Investor advocates counter that complex, high-priced products are eroding retirement savings. When salespeople are called - and viewed as - “advisers,” the public can be led into thinking they are being told what is best for them when in fact that is not the case. Abuses ranging from unsuitable investments (the #1 cause of complaints) and excessive leveraging to account churning are not uncommon. Advocates see lax enforcement of weak regulations. Industry opposition and stonewalling to proposed pro-investor regulatory reforms are evident at every turn. Advocates see wrist-slap penalties imposed on advisers with little in fines imposed actually collected. Numerous studies are cited that show that disclosure alone is not adequate protection for retail investors. A number of investor advocates believe that it is unethical to lead customers into a false sense of trust and confidence, using a false license (labelling oneself with a title for which no actual license exists) , and false pretences of what the business relationship truly is ( seller-buyer) while purporting to deliver some kind of professional advice. The very public attack on the Ombudsman for Banking Services and Investments highlights the knee jerk anti-investor behaviour of the financial services industry. In a climate like this, caveat emptor (buyer beware) is the only defense for the investor but, as we have seen, most retail investors are not qualified by themselves to manage their investments. That’s why they seek advice!
To address the obvious problems, the OSC published a concept paper, the “Fair Dealing Model.” (FDM), way back in 2004 for comment .The paper publicly acknowledged that the prevailing regulatory framework - regulating dealers and their advisers through the products they sell - was based on the outdated notion that transaction execution is the primary reason Canadians seek financial services. The FDM approach proposed reforming the regulatory framework to focus on the advisory relationship. Under the current distribution system, few “advisers “are compensated directly for advice provided. In the case of mutual funds, a $700
billion industry, sales commissions are embedded in the price- commissions are paid only if “advisers “sell specific funds. Addressing the inherent conflicts- of -interest that arise from commission-based compensation, the FDM proposed that retail clients should be entitled to rely on objective advice that is in their best interest and, when there are conflicts-of- interest, they should be clearly disclosed so that the client is aware of the conflicts and how they may impact the recommendations provided. One of the obvious recommendations (regarded as extreme by advisers!) Was that investors should be provided their personal rates of return. Strong industry objections and a cool reception from other regulators killed the “Client First” reforms stillborn. Over the years the FDM has fragmented into solo efforts undertaken by the OSC, the IIROC, the MFDA and the Canadian Securities Administrators (CSA), the umbrella group for Canada’s 13 provincial and territorial securities regulators. The multi-pronged effort has so far delivered diluted results and continued dismay among those trying to protect the interests of investors.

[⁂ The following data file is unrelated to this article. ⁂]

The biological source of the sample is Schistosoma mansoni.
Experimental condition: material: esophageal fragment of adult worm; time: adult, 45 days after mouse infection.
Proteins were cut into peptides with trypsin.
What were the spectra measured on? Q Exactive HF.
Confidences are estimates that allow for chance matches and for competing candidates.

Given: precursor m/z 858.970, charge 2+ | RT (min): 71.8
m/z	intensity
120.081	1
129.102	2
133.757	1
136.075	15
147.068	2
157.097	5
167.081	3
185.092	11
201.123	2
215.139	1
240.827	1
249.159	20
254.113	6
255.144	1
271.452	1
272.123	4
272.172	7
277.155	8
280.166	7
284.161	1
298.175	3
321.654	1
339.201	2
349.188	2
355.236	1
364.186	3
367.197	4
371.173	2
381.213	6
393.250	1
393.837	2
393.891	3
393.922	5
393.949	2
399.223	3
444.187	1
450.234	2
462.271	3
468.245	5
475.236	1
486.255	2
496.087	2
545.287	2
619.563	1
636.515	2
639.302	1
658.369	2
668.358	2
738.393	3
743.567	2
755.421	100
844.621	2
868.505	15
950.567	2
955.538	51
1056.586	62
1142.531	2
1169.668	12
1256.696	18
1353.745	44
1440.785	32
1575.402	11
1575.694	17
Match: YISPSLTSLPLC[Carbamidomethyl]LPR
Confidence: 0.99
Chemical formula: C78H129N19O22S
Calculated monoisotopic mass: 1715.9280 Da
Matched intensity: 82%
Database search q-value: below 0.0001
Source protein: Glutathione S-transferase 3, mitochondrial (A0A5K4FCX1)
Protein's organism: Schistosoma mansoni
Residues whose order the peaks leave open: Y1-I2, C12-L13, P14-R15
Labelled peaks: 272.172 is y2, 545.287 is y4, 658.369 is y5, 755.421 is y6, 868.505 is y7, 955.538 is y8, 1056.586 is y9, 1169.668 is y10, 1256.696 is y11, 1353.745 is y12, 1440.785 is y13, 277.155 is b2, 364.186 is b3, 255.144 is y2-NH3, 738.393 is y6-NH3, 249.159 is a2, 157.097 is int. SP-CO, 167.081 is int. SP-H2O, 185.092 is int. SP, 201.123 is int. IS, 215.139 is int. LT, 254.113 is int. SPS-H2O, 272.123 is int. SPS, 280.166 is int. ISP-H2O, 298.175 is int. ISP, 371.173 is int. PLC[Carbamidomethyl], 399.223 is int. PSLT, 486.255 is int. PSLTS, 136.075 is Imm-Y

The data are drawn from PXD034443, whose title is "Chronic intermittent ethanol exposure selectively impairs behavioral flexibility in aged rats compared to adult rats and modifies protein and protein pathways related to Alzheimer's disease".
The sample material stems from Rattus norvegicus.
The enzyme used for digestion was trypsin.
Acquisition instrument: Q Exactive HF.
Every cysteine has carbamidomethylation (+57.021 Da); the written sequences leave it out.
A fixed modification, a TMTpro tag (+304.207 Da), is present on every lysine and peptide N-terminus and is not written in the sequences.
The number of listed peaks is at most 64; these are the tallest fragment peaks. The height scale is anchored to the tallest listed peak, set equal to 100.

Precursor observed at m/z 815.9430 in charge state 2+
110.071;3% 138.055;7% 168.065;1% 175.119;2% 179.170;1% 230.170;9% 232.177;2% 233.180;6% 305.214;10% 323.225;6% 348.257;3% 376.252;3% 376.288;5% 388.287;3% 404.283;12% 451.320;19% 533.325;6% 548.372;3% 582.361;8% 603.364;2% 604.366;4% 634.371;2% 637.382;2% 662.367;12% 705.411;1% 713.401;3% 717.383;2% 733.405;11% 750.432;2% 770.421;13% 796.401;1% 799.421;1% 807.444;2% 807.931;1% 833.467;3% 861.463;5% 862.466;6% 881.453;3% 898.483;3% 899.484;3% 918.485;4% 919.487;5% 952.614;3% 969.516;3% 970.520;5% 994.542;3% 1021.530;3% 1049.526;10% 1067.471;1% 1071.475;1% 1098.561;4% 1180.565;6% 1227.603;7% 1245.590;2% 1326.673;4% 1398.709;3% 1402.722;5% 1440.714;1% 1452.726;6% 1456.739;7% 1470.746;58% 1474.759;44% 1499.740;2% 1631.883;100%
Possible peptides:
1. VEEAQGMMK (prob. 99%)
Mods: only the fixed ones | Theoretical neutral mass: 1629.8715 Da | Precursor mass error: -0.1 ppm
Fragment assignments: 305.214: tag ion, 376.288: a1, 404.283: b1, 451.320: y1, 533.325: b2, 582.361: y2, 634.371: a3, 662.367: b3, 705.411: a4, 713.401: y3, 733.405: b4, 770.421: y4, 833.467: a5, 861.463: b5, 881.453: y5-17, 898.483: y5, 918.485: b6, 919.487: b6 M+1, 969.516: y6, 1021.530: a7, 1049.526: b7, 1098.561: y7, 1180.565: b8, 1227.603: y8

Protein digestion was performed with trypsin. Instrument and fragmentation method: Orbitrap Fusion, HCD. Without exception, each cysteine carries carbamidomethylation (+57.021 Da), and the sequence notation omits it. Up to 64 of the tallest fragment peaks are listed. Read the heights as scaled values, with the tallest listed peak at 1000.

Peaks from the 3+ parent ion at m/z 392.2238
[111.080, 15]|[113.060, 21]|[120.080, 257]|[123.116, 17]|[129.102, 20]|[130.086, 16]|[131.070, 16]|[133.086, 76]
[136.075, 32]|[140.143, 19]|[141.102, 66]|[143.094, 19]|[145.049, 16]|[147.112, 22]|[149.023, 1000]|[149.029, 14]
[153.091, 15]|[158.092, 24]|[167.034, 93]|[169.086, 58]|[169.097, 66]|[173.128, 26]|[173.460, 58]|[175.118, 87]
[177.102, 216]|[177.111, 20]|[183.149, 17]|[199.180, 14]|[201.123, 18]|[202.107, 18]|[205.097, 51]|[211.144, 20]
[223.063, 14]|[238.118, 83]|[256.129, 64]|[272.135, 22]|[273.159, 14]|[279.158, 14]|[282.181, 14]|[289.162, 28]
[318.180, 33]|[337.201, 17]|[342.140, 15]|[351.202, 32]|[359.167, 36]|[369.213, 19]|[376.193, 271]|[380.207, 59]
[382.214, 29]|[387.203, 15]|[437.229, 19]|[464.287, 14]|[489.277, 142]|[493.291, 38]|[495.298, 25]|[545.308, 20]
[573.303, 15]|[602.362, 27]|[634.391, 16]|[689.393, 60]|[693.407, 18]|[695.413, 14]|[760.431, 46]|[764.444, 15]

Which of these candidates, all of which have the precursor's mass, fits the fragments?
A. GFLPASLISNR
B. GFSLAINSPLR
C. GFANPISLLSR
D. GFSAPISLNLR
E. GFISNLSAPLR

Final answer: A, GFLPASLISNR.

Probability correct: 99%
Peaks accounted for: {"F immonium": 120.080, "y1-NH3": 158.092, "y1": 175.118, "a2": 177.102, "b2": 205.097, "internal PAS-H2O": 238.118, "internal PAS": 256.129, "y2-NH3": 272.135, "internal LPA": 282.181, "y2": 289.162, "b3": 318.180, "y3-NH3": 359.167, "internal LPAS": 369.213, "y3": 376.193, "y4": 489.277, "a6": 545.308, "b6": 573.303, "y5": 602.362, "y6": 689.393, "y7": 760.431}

Recognizing this, the OSC announced on March 30th, this year that --after more than a decade of abundant evidence supporting the need for a fiduciary standard, a decade in which many investors’ dreams were destroyed by bad financial advice – that it intends yet again to re-evaluate the adviser-client relationship. The OSC promises to consider again whether an explicit statutory fiduciary duty or other standards should apply to all advisers and dealers in Ontario.
There is overwhelming evidence that regulatory reforms are needed. As the Canadian Association of Retired Persons outlined in their 2011 Annual Report, for many of the older Canadians who come to them, the financial harm suffered when a bank or investment firm makes a mistake is magnified by having fewer years to make up the losses and fewer income or job opportunities. The issues have been known for years. Given Canadian demographics, the skewed “advice” problem is expected to grow exponentially over the next decade. Investor protection is not sufficiently robust under the suitability standard. Products are increasingly complex and not understood by most investors. Financial contracts are often unintelligible, preprinted and nonnegotiable, exacerbating the investor disadvantage.
In a commission-focused transaction (with only the suitability rules in play), the client often comes out on the short end of the “conflict-of- interest” stick. Note though that factors other than remuneration are the financial
literacy of clients, cost transparency, handling of complex products, adviser qualifications and other internal incentive systems can also influence outcomes. The high level of unsubstantiated trust and a misunderstanding of the client- adviser relationship make retail investors, especially seniors, vulnerable to an array of sophisticated marketing and sales ploys.
Workplace pensions are no longer the norm in the private sector as companies continue to scrap predictable Defined Benefit plans. Ottawa has essentially pushed a trusting aging population into the—frequently untrustworthy—arms of the financial services industry.
RRSPs, TFSAs, RESPs as well as the newly created pooled registered pension plans (for employees of small businesses) all encourage private savings, typically managed by financial advisers. People are living longer. If the current exploitative situation prevails, there will inevitably be a tremendous call on already burdened government social/pension programs. That’s why there needs to be a very urgent push for a fiduciary standard —or at the very least—a “Best Interest” standard to protect investors.
Ken Kivenko, PEng, President , Kenmar Associates, Etobicoke, ON (416) 244-5803, firstname.lastname@example.org, www.canadianfundwatch.com